Course Participation

  • Elements of Drug Discovery (Level 4) 
  • Further Organic Chemistry (Level 5) 
  • Intermediate Chemistry (Level 5) 
  • Advanced Organic Chemistry 1 (Level 6) 
  • Advanced Organic Chemistry 2 (Level 6) 
  • BSc Research Project (Level 6) 
  • Medicinal Chemistry and Biological Chemistry (Level 7) 
  • MChem Research Project 
  • MSc Research Project
  • Member of the Royal Society of Chemistry (MRSC)
  • Member of the American Chemical Society
  • Member of the Electrochemical Society
  • Member of the Vermont Cancer Center
  • Member of the Societé Royale de Chimie (Belgium)
Our laboratory is currently studying the syntheses of a variety of biologically active molecules with important pharmacological properties. We are particularly interested in developing new organometallic drugs. The concise synthesis of such molecules is a challenge that stimulates us to develop new synthetic methodologies that enable the construction of several bonds and/or rings in a single step and control the chiral centres formed in the process. Much to our delight, our first molecules are now receiving patents in the United States.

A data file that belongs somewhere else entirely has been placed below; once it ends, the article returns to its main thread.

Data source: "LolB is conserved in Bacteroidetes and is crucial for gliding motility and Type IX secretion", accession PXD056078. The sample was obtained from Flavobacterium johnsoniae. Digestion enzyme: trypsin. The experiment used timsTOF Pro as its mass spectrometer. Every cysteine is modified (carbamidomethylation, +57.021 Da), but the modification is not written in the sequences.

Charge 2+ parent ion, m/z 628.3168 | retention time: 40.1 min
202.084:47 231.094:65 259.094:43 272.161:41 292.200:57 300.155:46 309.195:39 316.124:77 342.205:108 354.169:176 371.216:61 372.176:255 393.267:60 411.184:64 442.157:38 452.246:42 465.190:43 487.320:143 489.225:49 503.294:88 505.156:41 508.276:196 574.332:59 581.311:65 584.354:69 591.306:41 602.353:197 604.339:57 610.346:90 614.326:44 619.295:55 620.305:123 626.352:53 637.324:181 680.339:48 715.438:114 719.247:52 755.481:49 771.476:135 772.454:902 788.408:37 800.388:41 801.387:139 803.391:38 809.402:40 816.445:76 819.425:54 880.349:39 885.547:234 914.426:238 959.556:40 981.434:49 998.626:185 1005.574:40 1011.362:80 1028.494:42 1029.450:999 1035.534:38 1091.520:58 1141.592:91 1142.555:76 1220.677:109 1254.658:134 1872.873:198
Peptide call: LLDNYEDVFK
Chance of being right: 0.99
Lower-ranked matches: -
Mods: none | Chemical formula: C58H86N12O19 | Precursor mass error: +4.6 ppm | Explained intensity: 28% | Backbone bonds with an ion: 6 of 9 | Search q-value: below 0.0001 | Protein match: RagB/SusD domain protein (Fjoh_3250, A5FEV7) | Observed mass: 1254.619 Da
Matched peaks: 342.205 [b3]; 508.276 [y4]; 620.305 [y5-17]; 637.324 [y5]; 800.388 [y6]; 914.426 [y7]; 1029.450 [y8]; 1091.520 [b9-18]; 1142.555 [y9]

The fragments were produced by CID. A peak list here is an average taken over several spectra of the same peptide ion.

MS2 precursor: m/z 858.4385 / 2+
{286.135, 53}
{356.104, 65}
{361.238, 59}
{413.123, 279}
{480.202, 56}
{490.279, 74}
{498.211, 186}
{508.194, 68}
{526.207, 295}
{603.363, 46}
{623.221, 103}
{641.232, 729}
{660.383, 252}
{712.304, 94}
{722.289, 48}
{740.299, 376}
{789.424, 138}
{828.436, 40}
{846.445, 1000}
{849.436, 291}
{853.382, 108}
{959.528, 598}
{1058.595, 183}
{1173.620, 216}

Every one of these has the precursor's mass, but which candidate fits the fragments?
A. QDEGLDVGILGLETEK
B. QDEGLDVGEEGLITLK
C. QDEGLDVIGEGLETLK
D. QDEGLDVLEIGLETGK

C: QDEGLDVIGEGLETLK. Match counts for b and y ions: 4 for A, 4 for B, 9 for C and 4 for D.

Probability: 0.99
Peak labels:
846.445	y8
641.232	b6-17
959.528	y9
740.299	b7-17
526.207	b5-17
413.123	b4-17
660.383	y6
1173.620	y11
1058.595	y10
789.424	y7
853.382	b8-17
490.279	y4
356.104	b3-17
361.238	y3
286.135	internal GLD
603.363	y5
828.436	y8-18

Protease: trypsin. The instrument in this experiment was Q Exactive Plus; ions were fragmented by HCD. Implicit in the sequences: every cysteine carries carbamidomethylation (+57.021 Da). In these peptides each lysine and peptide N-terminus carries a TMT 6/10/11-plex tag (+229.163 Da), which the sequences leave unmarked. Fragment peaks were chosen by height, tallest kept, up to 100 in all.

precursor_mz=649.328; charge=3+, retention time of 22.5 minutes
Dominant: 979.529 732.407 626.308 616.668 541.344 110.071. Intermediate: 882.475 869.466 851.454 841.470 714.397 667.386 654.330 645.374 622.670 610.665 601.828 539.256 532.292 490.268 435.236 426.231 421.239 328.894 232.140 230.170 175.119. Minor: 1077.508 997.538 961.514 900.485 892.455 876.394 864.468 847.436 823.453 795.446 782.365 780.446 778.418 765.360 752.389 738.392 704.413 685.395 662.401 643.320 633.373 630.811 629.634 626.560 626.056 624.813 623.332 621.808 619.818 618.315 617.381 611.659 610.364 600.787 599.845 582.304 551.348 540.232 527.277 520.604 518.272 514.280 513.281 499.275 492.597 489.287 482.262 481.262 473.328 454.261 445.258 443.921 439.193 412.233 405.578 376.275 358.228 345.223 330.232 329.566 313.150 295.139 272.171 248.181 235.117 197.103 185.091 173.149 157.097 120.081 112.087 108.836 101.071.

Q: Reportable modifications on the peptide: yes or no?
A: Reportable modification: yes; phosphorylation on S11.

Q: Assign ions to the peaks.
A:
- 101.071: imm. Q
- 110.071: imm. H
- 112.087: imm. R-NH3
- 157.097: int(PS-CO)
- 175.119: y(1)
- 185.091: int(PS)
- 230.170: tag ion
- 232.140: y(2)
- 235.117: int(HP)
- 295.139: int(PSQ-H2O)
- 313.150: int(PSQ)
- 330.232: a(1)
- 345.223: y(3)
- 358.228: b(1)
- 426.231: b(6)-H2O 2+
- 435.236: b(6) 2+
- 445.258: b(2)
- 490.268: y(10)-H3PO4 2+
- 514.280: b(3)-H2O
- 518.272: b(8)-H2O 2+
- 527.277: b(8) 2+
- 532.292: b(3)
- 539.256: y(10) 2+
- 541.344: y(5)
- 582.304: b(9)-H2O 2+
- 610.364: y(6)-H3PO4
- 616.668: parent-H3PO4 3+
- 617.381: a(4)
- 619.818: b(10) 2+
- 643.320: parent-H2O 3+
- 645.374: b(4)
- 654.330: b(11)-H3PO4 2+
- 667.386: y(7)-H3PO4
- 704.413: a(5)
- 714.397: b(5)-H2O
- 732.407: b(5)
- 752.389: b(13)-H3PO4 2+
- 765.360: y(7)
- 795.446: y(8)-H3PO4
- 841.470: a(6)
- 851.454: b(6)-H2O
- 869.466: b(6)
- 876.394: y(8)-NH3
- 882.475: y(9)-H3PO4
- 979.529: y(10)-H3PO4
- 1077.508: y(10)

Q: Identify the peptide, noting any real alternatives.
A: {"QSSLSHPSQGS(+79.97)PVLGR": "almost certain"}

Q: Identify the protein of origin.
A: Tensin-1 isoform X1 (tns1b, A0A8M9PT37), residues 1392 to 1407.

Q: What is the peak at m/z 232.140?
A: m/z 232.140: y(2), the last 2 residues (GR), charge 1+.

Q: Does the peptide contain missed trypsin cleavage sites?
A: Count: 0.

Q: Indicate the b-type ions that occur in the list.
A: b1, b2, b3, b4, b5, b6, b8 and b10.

Although our research is usually presented in several subgroups, such as the development of new and efficient synthetic methodologies or organometallic chemistry, our topics are thoroughly integrated. For example, various chemical syntheses rely upon the development of new and efficient organometallic catalysts or the use of a new method of activation such as electrochemistry. This close overlap in our research topics has led us to bring our findings all together in a single place.

1. Medicinal Electrochemistry –  Collaboration with Professor Claire Verschraegen (James Hospital – Ohio State University)